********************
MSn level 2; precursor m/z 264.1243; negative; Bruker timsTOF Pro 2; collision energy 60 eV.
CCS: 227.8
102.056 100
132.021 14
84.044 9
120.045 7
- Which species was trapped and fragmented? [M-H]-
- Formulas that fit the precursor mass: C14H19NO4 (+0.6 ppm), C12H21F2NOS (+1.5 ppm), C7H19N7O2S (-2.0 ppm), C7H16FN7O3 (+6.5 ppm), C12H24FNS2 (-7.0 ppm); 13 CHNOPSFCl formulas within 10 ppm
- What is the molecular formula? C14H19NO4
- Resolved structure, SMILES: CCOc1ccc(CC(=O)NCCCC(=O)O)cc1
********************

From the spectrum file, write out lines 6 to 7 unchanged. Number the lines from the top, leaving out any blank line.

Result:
120.045 7
- Which species was trapped and fragmented? [M-H]-